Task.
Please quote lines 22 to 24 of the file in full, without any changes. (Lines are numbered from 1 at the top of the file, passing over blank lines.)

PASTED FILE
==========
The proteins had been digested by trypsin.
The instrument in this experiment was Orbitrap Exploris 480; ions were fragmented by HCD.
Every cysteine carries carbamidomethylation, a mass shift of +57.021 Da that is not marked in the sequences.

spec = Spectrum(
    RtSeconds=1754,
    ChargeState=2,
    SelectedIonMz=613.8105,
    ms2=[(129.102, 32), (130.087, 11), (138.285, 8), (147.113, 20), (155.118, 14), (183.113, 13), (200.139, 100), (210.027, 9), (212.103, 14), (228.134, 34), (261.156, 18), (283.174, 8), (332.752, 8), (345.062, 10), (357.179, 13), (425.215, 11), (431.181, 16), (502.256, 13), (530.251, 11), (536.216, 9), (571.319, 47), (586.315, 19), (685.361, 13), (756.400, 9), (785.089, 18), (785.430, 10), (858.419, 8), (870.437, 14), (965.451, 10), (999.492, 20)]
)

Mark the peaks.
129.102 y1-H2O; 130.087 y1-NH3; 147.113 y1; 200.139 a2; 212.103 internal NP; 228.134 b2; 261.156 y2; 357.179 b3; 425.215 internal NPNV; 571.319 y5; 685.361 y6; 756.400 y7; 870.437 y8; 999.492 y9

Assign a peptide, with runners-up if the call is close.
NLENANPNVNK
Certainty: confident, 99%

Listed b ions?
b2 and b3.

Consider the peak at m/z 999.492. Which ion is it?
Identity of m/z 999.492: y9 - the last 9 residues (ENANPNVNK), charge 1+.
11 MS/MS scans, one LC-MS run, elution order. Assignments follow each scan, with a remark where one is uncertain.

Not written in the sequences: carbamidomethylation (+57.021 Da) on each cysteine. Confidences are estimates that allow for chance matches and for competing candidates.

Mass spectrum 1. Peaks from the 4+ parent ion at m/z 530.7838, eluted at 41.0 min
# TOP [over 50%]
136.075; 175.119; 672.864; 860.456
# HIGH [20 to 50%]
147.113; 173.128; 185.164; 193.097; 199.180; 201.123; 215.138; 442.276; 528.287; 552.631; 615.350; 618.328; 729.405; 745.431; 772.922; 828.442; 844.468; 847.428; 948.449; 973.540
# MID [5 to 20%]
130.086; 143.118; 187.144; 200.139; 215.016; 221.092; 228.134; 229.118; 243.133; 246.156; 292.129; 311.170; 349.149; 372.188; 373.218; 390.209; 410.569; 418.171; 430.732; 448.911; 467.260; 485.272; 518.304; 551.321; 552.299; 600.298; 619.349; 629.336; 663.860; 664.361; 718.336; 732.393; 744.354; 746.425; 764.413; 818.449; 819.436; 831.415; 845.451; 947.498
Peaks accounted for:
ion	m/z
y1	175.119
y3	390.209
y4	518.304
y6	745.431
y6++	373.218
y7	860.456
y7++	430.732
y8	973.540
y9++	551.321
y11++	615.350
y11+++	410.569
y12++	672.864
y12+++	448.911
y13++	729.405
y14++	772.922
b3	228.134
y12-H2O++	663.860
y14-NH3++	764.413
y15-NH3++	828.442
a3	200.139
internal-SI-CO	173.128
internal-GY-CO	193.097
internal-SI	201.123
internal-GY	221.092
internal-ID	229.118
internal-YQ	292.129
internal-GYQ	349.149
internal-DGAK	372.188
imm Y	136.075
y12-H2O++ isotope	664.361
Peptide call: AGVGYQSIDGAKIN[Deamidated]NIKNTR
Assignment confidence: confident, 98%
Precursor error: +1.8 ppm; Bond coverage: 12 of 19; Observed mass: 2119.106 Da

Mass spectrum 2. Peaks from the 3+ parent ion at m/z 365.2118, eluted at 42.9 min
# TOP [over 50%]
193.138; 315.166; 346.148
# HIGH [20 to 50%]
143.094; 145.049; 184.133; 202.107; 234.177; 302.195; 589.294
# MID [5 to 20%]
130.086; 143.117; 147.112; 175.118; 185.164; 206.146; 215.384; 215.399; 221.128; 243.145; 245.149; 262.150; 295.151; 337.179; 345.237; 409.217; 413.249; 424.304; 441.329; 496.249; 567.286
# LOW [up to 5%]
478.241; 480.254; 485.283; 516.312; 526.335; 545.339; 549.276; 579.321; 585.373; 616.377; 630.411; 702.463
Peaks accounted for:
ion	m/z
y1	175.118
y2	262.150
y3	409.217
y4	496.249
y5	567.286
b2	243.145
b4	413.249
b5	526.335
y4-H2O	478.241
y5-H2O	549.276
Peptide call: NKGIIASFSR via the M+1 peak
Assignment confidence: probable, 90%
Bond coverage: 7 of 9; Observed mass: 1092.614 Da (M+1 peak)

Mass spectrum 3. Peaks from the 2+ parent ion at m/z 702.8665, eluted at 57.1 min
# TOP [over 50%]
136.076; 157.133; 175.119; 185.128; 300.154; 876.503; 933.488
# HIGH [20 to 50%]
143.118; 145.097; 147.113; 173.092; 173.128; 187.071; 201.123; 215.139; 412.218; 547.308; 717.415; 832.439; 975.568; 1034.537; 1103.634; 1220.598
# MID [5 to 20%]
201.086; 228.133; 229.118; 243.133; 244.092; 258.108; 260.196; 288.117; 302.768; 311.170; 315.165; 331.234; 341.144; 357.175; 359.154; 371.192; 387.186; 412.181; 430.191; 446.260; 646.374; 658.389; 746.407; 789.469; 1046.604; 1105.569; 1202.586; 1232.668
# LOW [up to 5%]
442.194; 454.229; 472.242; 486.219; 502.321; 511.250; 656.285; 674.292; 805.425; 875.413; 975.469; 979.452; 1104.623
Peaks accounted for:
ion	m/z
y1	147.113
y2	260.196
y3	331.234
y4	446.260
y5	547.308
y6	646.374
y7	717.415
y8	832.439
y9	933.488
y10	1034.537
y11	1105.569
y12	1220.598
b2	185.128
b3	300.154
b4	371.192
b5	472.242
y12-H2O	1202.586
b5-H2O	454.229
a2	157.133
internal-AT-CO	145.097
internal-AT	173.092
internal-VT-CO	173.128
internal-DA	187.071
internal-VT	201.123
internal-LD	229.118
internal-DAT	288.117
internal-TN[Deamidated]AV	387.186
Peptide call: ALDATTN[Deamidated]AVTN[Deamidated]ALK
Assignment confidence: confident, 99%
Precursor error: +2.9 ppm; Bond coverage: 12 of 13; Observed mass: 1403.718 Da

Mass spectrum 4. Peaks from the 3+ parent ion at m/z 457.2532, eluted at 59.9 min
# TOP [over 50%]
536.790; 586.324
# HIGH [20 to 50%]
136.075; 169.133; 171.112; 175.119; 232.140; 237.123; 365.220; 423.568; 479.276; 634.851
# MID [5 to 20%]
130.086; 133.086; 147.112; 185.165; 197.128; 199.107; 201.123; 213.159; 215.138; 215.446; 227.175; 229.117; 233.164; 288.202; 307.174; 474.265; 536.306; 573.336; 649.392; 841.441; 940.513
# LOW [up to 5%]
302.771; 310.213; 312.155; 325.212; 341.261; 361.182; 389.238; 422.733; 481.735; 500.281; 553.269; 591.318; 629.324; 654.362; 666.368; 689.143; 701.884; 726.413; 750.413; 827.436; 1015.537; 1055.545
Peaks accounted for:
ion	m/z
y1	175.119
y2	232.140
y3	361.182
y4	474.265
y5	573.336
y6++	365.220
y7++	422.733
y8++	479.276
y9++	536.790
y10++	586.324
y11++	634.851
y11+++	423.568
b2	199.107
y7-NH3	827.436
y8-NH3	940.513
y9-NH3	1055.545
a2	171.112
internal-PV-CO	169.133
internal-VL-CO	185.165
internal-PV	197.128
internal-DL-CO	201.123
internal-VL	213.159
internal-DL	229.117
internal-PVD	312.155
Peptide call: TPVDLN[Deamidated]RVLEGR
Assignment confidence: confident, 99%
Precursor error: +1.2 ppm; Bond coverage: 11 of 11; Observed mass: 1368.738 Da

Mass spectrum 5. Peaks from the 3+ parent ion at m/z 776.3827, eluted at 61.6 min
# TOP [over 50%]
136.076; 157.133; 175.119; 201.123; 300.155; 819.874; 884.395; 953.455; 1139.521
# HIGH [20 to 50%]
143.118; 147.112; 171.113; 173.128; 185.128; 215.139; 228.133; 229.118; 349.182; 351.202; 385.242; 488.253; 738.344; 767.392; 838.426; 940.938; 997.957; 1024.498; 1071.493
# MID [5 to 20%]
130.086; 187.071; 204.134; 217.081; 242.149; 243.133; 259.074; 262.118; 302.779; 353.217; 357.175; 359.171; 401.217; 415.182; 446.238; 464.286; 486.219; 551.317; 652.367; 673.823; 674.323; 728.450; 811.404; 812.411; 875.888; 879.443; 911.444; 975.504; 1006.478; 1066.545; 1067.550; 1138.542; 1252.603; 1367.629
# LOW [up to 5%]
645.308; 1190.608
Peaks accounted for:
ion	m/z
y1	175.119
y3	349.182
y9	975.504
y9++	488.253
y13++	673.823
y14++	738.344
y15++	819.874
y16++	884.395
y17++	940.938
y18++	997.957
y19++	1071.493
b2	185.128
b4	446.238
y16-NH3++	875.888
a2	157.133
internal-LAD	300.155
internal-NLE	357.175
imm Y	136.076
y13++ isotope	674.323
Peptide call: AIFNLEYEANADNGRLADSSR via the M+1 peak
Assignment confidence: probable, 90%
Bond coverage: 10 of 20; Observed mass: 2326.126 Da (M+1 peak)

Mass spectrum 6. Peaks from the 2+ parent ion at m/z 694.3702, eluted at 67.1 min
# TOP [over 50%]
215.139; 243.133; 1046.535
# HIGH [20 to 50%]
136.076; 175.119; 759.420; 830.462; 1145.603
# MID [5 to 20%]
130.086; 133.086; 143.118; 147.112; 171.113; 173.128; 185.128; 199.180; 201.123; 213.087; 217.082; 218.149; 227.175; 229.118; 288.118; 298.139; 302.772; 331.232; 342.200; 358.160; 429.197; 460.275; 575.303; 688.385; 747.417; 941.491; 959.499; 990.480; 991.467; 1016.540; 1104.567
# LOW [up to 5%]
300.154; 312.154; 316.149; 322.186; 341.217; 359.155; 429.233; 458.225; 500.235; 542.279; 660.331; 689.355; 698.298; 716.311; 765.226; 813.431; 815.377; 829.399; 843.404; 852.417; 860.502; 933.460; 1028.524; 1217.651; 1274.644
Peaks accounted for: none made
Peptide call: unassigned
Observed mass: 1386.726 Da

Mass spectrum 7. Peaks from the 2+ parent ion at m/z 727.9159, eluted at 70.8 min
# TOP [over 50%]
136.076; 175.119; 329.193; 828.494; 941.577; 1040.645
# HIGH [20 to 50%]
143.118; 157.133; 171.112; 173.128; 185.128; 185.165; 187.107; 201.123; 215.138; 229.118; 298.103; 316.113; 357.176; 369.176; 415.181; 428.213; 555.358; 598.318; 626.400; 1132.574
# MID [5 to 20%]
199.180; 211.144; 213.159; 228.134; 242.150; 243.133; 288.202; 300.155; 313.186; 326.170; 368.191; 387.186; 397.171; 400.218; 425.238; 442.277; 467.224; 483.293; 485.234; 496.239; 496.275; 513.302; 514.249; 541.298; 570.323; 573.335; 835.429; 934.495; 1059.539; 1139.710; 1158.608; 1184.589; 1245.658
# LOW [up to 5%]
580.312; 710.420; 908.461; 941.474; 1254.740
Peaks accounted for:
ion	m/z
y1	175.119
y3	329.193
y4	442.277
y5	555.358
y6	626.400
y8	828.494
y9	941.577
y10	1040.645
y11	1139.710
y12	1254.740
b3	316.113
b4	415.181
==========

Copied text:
# TOP [over 50%]
136.075; 175.119; 672.864; 860.456
# HIGH [20 to 50%]